Startup Advice and Insights from YC Partners Adora, Anu, Kat, and Kirsty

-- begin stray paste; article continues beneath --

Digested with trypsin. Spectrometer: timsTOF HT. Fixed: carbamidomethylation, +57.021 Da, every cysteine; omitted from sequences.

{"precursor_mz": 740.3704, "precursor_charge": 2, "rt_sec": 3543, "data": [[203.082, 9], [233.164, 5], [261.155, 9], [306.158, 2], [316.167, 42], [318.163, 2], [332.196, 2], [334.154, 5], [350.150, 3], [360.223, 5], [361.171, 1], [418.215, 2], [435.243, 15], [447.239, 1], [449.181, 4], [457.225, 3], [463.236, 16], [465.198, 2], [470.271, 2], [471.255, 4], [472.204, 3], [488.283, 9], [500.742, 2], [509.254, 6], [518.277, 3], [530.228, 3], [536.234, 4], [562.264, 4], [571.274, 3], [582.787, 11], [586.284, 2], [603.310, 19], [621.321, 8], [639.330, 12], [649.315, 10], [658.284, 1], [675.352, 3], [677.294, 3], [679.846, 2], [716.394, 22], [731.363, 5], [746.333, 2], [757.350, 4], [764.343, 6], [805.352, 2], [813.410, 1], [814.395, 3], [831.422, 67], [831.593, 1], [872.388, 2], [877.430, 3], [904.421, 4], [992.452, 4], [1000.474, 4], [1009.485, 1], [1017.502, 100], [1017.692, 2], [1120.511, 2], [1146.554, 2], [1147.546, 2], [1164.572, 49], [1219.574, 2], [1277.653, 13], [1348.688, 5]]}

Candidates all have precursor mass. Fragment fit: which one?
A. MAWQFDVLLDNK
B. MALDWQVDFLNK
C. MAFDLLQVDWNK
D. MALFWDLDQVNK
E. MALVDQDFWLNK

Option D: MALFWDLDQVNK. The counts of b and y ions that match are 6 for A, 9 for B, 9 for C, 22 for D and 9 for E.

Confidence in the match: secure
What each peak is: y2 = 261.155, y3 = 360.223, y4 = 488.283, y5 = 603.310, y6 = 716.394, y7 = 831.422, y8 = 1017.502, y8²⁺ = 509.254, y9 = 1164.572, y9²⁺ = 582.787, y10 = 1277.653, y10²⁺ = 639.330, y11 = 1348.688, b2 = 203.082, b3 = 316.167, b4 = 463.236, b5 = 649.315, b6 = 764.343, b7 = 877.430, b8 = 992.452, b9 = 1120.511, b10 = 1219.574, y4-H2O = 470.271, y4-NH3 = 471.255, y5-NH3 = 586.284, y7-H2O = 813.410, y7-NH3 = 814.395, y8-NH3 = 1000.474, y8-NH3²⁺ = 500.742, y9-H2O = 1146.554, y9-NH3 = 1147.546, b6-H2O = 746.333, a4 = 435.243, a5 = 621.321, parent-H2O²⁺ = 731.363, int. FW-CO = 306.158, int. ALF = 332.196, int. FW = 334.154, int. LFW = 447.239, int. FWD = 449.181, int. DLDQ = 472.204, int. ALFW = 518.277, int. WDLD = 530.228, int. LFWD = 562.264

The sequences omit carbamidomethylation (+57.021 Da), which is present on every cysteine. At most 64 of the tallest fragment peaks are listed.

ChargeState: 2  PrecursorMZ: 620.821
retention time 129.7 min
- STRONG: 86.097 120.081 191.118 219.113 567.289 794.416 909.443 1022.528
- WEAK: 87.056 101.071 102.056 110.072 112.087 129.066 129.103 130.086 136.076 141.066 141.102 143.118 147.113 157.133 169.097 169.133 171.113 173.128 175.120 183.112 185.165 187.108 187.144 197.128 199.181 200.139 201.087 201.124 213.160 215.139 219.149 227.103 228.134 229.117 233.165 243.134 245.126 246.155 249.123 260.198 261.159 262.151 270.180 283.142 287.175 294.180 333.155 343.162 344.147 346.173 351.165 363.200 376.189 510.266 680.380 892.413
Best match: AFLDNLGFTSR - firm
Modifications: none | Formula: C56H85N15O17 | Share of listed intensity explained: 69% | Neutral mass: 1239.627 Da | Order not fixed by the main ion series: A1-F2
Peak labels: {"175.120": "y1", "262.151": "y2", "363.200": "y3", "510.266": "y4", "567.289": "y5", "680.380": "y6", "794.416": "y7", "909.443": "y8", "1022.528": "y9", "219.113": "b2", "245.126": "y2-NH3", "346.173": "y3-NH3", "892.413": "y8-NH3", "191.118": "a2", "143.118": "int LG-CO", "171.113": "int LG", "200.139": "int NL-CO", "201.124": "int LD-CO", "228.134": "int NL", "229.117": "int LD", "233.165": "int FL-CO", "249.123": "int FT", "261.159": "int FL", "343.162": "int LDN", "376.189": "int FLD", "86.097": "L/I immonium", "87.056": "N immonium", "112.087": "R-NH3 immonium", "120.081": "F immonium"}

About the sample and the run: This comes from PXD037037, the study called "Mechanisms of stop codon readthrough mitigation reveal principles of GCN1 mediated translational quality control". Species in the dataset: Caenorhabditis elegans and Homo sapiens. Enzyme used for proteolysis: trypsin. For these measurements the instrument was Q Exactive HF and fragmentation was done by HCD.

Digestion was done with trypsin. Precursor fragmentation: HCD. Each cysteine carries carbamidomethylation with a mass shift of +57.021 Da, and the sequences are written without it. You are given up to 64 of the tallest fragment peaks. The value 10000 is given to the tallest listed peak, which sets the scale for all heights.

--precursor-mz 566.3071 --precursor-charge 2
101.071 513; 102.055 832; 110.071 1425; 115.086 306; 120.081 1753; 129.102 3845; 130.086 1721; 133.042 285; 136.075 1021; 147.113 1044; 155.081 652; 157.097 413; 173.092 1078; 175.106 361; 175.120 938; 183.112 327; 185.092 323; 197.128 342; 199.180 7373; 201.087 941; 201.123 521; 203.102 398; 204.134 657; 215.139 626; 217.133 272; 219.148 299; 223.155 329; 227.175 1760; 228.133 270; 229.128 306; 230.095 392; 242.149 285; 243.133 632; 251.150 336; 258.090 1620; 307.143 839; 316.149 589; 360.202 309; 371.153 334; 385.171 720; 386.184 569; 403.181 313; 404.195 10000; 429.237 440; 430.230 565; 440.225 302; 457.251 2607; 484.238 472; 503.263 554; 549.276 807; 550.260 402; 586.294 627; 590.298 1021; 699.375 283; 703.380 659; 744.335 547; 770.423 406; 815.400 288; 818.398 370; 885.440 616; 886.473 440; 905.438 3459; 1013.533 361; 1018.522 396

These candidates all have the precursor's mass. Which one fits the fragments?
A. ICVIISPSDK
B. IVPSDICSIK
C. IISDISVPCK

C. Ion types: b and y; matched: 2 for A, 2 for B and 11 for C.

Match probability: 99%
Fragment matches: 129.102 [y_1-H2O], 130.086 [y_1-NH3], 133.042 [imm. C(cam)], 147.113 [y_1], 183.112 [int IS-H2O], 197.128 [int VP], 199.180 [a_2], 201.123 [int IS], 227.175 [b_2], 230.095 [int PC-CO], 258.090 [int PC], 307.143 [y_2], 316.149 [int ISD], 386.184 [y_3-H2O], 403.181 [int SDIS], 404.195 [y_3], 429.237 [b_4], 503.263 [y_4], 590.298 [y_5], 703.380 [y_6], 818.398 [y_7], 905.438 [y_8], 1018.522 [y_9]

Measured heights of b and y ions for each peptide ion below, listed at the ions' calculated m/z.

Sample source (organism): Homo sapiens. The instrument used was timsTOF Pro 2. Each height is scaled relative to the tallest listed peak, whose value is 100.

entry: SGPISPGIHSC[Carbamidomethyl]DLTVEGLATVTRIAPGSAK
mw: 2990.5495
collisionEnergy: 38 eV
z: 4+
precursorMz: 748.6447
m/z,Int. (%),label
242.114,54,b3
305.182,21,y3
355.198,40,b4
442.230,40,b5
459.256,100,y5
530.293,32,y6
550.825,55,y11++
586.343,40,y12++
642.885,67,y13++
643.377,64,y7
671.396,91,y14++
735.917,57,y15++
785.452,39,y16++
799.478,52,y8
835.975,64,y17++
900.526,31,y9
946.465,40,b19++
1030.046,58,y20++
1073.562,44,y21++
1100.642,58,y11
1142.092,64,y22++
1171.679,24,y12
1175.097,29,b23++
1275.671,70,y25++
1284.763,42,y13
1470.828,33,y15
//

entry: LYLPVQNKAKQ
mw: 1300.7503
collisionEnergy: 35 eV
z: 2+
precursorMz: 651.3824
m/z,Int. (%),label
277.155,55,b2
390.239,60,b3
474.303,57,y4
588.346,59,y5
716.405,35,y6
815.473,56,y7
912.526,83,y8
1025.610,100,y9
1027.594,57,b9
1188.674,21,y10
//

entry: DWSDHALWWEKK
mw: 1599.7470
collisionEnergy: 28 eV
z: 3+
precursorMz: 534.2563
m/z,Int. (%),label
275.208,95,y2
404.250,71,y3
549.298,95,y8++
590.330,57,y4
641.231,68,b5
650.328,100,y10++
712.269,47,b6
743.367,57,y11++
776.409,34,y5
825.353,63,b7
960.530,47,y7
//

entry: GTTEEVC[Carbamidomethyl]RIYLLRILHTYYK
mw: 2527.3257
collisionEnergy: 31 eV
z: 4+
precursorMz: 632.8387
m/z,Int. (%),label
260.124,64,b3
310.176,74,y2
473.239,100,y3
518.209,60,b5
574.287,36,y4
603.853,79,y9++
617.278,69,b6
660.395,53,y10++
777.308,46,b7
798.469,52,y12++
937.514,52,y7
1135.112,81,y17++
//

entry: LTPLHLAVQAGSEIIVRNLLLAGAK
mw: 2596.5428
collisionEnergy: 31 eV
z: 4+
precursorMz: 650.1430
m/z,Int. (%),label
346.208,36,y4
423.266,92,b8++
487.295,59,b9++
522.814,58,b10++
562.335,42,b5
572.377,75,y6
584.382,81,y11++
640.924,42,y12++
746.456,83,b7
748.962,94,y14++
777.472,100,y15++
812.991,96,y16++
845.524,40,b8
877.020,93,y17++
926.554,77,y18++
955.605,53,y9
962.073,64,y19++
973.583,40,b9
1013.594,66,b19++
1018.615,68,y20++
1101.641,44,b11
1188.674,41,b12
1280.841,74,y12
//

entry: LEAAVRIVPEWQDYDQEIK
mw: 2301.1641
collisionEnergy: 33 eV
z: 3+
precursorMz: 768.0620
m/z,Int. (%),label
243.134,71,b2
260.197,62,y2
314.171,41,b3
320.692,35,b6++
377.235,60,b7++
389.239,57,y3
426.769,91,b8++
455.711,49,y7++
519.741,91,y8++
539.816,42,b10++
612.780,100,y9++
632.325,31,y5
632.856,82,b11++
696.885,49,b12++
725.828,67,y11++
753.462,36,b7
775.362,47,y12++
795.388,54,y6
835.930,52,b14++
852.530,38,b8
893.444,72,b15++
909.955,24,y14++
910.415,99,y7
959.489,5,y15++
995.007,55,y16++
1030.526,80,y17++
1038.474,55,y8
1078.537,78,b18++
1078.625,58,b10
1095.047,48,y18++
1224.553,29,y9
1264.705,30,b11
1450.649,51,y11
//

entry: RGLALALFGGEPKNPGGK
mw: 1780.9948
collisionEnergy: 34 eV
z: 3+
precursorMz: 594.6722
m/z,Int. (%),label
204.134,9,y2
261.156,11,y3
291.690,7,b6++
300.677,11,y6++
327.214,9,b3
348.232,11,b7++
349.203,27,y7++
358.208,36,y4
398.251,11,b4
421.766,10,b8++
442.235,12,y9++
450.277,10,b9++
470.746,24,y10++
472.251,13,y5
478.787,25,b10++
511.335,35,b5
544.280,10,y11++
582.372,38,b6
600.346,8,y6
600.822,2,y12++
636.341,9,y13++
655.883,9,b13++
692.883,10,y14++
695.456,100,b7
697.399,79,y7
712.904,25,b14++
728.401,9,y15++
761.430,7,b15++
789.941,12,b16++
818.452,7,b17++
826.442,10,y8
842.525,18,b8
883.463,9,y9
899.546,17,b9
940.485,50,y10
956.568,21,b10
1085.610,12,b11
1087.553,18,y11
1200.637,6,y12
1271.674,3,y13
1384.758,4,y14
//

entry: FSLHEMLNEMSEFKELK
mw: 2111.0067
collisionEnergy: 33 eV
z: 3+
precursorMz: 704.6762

Note from the Elpha Staff: We're resurfacing our early office hour conversations with industry experts in a more digestible way, let us know if you have any feedback in the comments. Thanks!Adora is former founder of Homejoy (YC S10) and current YC Group Partner (which means she advises YC startups most closely). Anu is a partner for YC's Continuity Fund, which makes investments in growth-stage companies. She was previously a partner at a16z. Kat is YC's Director of Outreach which means she helps spread the good word about YC to students, cities, and countries who don't already know about us. Kirsty is YC's CFO and has witnessed something like 20 YC batches. In addition to watching YC grow from its earliest days to the behemoth it is now, Kirsty is an encyclopedia of knowledge about startup financial and corporate structure, and how to grow right.These are the highlights of their AMA (read the full conversation here).Q: Have you observed any differences between female founders and male founders in aggregate? (This Q can be generalized to broader groups of underrepresented founders) Do you see any trends in the type of industries, strategies, or operations that turn out to be an advantage or even disadvantage?Adora: The others probably have a more developed, deeper view on this than me (they've been investors far longer, and so have a much larger data set in their heads). What I have noticed is a disproportionately higher number of female founders in biotech and CPG. I suspect the former is because the field (in college and research) is more inclusive of women than say computer science. And the latter is because, well, women are the main buyers.Anu: The big difference I have noticed in fundraise pitches is - women founders don't sell themselves as well. Often the women founders are crushing it and are super thoughtful about cash burn but when they present at an "All Partner" meeting, they rush through the presentation and often feel a bit under confident. If you are doing much better than a competitor it is ok to take a moment and say that you are doing WAY better than competitor.Q: Anu, was the decision to migrate from Andreessen to YC a tough one? What tipped the scale for you?Anu: I consider both a16z and YC as transformational to the VC space. I had interacted with so many YC companies during my time at a16z. What stood out for me was how founders spoke so passionately about YC - both the network and the Partners. During my interactions with YC partners it became clear to me that the mission was a lot bigger and the amount of impact we could have in enabling startups globally was a lot more. On a personal note - I am a bigger fan of growth stage investments and the opportunity to help build the Continuity Fund for YC was what tipped the scale for me. I also liked the transparency of all the Partners through the interview process.Q: Kirsty, what's one administrative/financial/legal thing founders should do in the early days to make their lives easier as their company grows?Kirsty: There are a few things that you can do in the early days that will make your life easier down the road. These are all things that we've had to help founders with.1) Incorporate as a C-Corp if you plan to take external money. Use a service like to incorporate or lawyers who are used to startups.2) Keep all the incorporation documents as vanillas as possible - there is no need to add fancy vesting provisions, worry about super-voting etc when there are just the founders. Adding in non-standard items will make the process much more expensive.3) Make sure to actually issue stock and /or options to yourselves and employees. Just agreeing that they will get stock isn't enough - there is paperwork involved.4) Have a folder of all the signed documents in relation to anything to do with incorporation, equity allocation, employee documents and keep everything well organized. Make sure that the documents you save are all fully executed, which means that they should be the full documents plus signature pages, have dates filled, no [ ]. Don't just have random signature pages floating about.5) Keep your cap table up to date and make sure you understand how any convertible notes or safes will convert in a (hypothetical) priced round.Q: Kat, what is your dream batch composed of (in terms of company verticals, age, gender, ethnicity, etc.) and what do you think is your biggest challenge in creating that from the ether? Kat: This is an enormously meaty question. Vertical: I'm delighted by the range of companies we accept. In this batch (S17) there's everything from b2b software and dev tools aerospace and biotech.One thing I like about YC is that we don't put too much emphasis on predicting the next big idea or vertical. What we do know is that great companies are started by strong founding teams. Our focus has always been more on founders than on verticals.Age: The average age of a YC batch has been between 28-30 for the past few years. This batch, we have a 15-year-old founder and a founder in his 60s. There's a myth that YC is all people in their early 20s. That's actually not the case at all anymore. I'll have to look at the data, but my sense is that there's been a decrease in people in their early 20s starting companies. Many college students I talk to have a hard time turning down offers at larger tech companies that offer a 6-figure starting salary out of the gate.Gender: Roughly 13% of the founders that apply to YC are women. I'd love to see that % closer to 50% (or even 30%). I focus on getting more women to apply because we've seen that the % of women we fund usually matches the % of women who apply.Race/Ethnicity: I'd like to see the demographics of a batch better reflect the demographics of the country. One thing we've seen positive movement in is an increase in international companies applying to YC. We did an international tour last fall and we saw an increase in applications from India and Nigeria. 40% of the Winter 2017 were companies that came from outside the US.